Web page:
"Alas! An ill fate is on me this day, and all that I do goes amiss." So says Aragorn on the first page of The Two Towers (p. 403). He's lost Frodo, and while he's searching for the missing hobbit, he hears Boromir's horn and realize that other members of the Fellowship are under attack. On the next page, after seeing Boromir draw his last breath, Aragorn repeats his lament: "All that I have done today has gone amiss." The formulation is striking enough to stick in the reader's memory. Not "I have erred," or "I made the wrong decisions," but "all that I have done has gone amiss." Is Aragorn expressing himself this way to evade responsibility for bad choices, or to correctly identify a malign influence on his fortunes? Maybe both. At the end of the chapter (p. 409) he seems to recognize the roles of both his will and blind luck, when he says, "And now may I make a right choice, and change the evil fate of this unhappy day!"
Fate vs. free will, as an explanation for bad happenings. That may be what Tolkien's getting at with this wording. But I also think he's just trying to get us to remember this scene. Why? Because The Two Towers is such a bifurcated book. The story splits into two when Frodo and Sam take off on their own, but rather than intercut between their narrative and that of Aragorn, Gimli, and Legolas (as Peter Jackson does so masterfully in the films), Tolkien spends the first half of this second book following Aragorn and company exclusively. It's not until the second half that we rejoin Frodo and Sam, and then we follow them exclusively.
And when we rejoin Frodo, what do we find him saying, almost immediately (p. 590)? "All my choices have proved ill." This isn't happening precisely simultaneously with Aragorn's laments - a little time has passed by now since Frodo and Sam left Rauros - but it's close enough. The similarity in sentiment, if not wording - the idea that one's best intentions are being thwarted - reminds us of Aragorn, and that in turn serves to remind us that, in shifting to Frodo's story, we're traveling back in time several days. I imagine Tolkien realized that his decision not to intercut the two stories (after all, in the first half of the book he does some intercutting, switching between Aragorn and co. and Merry and Pippin) was bound to create an odd experience for the reader, and he did what he could to remind us, despite the time dislocation, that these storylines are parallel. This doubling of sentiment is part of that effort (along with Frodo and Sam seeing Nazgul fly overhead, Nazgul that Aragorn and co. will soon see).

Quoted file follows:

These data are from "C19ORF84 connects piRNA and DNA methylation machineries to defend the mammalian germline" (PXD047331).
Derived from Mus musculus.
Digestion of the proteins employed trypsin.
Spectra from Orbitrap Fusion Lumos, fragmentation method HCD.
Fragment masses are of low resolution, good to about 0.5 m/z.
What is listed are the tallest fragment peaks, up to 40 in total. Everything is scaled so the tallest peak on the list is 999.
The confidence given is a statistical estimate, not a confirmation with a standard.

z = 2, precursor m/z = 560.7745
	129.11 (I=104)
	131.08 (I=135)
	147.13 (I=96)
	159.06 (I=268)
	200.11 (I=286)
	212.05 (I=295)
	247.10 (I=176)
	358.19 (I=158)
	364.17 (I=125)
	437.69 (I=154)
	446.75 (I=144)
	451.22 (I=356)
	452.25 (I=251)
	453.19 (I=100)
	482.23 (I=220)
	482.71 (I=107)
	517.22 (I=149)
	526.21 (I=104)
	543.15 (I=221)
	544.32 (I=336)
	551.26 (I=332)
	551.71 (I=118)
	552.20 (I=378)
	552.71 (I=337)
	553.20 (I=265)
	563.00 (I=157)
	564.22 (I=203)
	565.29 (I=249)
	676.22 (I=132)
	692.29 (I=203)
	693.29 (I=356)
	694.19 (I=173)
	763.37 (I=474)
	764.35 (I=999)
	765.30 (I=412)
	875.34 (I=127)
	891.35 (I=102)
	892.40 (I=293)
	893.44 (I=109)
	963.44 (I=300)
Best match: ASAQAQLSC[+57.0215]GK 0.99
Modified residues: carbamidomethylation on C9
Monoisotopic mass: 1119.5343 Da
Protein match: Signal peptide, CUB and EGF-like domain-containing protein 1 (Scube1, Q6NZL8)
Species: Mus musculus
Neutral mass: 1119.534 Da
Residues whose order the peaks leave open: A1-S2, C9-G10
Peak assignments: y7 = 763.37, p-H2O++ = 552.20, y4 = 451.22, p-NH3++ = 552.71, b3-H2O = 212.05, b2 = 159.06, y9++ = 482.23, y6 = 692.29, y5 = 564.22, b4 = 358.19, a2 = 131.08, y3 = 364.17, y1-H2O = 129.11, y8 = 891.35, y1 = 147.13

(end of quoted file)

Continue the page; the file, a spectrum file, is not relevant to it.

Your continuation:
The doubling of sentiment also subtly equates Aragorn and Frodo. When the company was whole, Frodo, though Ring-bearer, was a follower; first of Gandalf, then of Aragorn. Now Aragorn leads only two followers, while Frodo leads a party of his own, although he only has one follower. Furthermore, Aragorn has the right of leadership due to his royal lineage; Frodo only has the Ring, and his social status as Sam's superior. Nevertheless, he's now called upon to lead: his choices, all he does, now matter. If they go ill, amiss, there are serious consequences.